How to prolong a conflict ICC-style
The ICC warrant for Gaddafi may make Western powers feel good, but it will make things a whole lot worse in Libya.
Serving court papers can be a tricky business. Lawyers’ agents have been known to dress up in costumes or deliver writs as the wrapping on bunches of flowers in order to serve a potential defendant. So, it will be fascinating to see what imaginative ruse the guys at the International Criminal Court (ICC) come up with after they issued an arrest warrant for Libya’s leader, Colonel Gaddafi, on Monday.
The Libyan dictator is being the very personification of elusive right now. Nobody seems to know where he is. This is largely due to his (quite reasonable) fear that letting the West know of his whereabouts is likely to be bad for his health, given NATO’s desperate desire to drop a bomb on his head. But it’s good to know that sheer impracticality is not going to stop those brave lawyers in The Hague from trying to summon Gaddafi to their court.
Nothing gets in the way of the ICC when it’s on a moral mission. Quite apart from the obvious point that Gaddafi isn’t going to hand himself over any time soon – and arresting him seems a non-starter, too – there’s the much more serious problem that the ICC warrant is going to make the situation in Libya worse. As things stood before Monday, one plausible resolution to the increasingly messy and deadly civil war would be for Gaddafi to accept that he is in no position to fight both his domestic opponents and the major Western powers pounding at his strongholds, and seek asylum in some friendly country. Now, with virtual ‘Wanted’ posters going up around the world, Gaddafi has little incentive but to stand and fight to the bitter end.
Gaddafi and two others – his son, Saif al-Islam and his intelligence chief, Abdullah al-Senussi – are charged with ‘crimes against humanity’ for the alleged policy of ordering troops to suppress civilian protests in February, with lethal force if necessary. Since then, NATO has stepped in, initially on the pretext of protecting civilians but increasingly with the aim of getting rid of Gaddafi himself. No surprise, then, that William Hague, the UK foreign secretary, welcomed the ICC decision: ‘The warrants further demonstrate why Gaddafi has lost all legitimacy and why he should go immediately. His forces continue to attack Libyans without mercy and this must stop.’ NATO secretary-general Anders Fogh Rasmussen was even more explicit: ‘It reinforces the reason for NATO’s mission to protect the Libyan people from Gaddafi’s forces.’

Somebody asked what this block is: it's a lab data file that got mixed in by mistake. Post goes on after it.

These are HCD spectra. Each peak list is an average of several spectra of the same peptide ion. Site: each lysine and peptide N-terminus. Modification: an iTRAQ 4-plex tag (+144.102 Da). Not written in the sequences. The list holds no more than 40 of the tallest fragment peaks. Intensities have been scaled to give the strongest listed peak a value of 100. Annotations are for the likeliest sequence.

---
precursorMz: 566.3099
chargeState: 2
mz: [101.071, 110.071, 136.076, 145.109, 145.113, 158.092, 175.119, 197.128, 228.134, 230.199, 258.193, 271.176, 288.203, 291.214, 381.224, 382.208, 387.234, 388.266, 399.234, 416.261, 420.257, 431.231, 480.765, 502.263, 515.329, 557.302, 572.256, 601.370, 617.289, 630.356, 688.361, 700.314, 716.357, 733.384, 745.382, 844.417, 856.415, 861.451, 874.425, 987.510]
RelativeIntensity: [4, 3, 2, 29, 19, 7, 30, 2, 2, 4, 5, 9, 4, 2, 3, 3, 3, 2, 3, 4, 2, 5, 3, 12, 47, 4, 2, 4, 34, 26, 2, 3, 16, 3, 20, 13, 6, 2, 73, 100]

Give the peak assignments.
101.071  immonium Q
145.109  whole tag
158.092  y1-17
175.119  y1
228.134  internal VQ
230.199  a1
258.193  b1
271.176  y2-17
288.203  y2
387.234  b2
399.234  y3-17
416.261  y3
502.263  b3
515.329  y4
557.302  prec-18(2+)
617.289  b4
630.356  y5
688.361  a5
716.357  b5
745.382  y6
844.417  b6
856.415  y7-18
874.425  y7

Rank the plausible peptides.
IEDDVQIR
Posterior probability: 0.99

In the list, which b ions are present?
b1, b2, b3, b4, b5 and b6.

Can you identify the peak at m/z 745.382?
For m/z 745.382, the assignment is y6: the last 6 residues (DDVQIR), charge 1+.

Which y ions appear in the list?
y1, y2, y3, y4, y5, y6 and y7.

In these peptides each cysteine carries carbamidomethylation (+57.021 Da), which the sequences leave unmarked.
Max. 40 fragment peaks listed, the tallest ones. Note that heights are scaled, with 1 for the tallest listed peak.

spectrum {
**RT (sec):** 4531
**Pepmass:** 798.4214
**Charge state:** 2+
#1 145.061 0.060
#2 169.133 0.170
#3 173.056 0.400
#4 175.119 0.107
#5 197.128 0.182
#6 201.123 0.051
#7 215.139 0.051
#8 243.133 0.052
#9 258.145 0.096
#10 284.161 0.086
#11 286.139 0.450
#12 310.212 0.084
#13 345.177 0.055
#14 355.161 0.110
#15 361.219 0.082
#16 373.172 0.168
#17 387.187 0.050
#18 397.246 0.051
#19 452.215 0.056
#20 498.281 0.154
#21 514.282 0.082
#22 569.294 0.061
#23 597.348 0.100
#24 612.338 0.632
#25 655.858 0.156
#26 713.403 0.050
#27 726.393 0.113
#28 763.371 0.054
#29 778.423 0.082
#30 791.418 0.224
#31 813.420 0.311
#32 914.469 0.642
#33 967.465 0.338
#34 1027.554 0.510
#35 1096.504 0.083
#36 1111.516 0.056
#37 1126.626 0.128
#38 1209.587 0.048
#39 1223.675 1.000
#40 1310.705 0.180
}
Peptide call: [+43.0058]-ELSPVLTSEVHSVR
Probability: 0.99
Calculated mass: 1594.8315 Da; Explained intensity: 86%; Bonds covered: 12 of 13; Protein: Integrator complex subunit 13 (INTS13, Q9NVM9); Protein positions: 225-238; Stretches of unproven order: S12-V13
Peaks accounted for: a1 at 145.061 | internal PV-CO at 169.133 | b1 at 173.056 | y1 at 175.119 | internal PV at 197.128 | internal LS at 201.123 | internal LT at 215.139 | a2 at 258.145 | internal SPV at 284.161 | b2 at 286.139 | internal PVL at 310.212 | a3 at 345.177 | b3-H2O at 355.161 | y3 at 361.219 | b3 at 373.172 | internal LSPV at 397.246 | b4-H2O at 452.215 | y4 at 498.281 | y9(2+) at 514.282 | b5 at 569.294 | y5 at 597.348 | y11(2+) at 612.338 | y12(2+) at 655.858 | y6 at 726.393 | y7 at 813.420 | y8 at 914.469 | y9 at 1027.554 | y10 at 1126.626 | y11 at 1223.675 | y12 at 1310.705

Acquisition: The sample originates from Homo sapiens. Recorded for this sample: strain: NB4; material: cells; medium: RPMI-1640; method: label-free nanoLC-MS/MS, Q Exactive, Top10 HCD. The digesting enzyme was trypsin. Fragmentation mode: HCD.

In other words, the issuing of the warrant not only made the conflict harder to resolve, but it helped to justify the West’s role in it, too. The ICC, for all its posturing, is not some disinterested judicial body seeking to establish justice; it’s a tool of Western policy in the developing world, specifically designed to promote the notion that there is a moral Us trying to bring an evil Them into line. Moreover, when politicians struggle to get any kind of respect domestically, a jolly intervention in some poor country run by an evil bad guy provides a much-needed opportunity to be seen to be Doing Good in the world.
What makes Gaddafi special is that he isn’t black. For the first time in its nine-year existence, the ICC is trying to organise a showtrial for someone who isn’t a black African. As Tim Black notes elsewhere on spiked, five countries have attracted the ICC’s attention since it was formally established in 2002: Sudan, Uganda, the Central African Republic, the Democratic Republic of Congo and Kenya. Gaddafi is still African, of course, but accusing him shows that the ICC is getting more imaginative in deciding who is beyond the pale in global human rights.
As spiked has argued from day one, it would be far better that the West had never intervened in Libya. What has followed has been a drawn-out conflict in which NATO intervention will always prevent Gaddafi from winning; but that intervention is circumscribed enough that the ‘rebels’ – who include a considerable number of former regime members – haven’t enough strength to succeed either. As a result, tens of thousands of people may be dead and injured, with many more fleeing as refugees. Is this what doing good looks like?
Anything that allows Western powers to argue that they are doing the right thing, and which encourages them to carry on in the same vein, will only heap further misery upon Libyans and threaten the safety and sovereignty of people elsewhere. Yet that is exactly the role of the ICC.
None of this is to suggest that Gaddafi is an angel. On the contrary, he’s a despot who deserves to be held to account by his fellow countrymen, quite possibly on the end of a rope. But there is nothing positive in the Western intervention in this conflict, whether it comes in the form of a helicopter gunship over Tripoli or a wood-panelled courtroom in The Hague.
To enquire about republishing spiked’s content, a right to reply or to request a correction, please contact the managing editor, Viv Regan.